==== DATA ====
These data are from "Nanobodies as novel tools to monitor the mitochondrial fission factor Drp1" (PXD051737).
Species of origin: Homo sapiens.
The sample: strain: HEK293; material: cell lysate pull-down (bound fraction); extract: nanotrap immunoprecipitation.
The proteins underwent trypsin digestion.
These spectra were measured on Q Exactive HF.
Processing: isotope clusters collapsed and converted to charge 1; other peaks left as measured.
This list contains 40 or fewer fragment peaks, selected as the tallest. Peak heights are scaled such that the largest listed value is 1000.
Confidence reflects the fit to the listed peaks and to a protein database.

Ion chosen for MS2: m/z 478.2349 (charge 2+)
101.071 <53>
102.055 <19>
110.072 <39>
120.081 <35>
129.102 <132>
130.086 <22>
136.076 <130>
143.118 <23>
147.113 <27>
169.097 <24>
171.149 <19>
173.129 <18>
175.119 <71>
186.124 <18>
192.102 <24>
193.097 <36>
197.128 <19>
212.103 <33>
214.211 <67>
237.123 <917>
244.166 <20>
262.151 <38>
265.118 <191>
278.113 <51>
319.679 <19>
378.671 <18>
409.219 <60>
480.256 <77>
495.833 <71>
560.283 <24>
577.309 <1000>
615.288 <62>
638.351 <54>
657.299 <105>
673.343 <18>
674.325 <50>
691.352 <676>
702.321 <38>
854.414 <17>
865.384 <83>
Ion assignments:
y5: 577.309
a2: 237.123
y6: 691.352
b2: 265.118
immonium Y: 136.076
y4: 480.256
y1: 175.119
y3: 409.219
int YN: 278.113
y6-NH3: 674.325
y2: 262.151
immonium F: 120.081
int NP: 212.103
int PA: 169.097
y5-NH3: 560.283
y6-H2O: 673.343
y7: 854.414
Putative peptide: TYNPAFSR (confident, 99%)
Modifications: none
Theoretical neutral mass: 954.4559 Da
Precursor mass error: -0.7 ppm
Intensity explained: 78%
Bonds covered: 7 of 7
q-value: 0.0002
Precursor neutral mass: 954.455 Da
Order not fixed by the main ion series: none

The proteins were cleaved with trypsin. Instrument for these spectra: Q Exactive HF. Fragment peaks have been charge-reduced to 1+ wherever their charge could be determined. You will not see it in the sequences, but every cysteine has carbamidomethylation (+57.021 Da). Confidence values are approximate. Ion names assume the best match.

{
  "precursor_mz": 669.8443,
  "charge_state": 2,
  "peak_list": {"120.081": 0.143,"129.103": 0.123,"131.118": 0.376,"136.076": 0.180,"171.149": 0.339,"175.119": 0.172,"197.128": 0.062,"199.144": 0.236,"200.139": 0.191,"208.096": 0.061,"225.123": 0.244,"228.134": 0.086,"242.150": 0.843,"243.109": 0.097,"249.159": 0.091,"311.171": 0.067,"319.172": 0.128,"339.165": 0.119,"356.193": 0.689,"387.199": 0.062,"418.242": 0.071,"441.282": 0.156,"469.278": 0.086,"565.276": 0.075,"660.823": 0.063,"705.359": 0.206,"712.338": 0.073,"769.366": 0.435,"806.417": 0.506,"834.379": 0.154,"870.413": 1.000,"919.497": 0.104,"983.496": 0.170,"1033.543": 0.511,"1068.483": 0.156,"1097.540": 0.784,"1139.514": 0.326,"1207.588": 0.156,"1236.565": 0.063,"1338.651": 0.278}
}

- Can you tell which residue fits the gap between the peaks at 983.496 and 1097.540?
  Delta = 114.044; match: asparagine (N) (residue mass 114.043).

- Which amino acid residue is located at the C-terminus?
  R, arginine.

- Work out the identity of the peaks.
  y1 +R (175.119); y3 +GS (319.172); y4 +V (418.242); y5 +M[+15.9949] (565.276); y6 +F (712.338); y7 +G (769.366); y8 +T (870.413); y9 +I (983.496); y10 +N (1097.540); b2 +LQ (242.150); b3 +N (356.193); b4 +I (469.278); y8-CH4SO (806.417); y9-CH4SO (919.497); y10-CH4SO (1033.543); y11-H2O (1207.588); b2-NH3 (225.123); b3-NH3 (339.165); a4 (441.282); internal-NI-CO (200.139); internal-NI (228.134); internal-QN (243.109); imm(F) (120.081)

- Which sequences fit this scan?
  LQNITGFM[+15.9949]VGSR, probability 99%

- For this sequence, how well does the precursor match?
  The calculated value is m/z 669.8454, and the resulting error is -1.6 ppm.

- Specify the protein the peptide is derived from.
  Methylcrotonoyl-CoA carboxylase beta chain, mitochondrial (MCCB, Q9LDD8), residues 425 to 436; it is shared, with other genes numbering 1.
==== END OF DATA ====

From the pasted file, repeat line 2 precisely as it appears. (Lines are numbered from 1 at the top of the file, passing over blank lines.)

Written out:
Species of origin: Homo sapiens.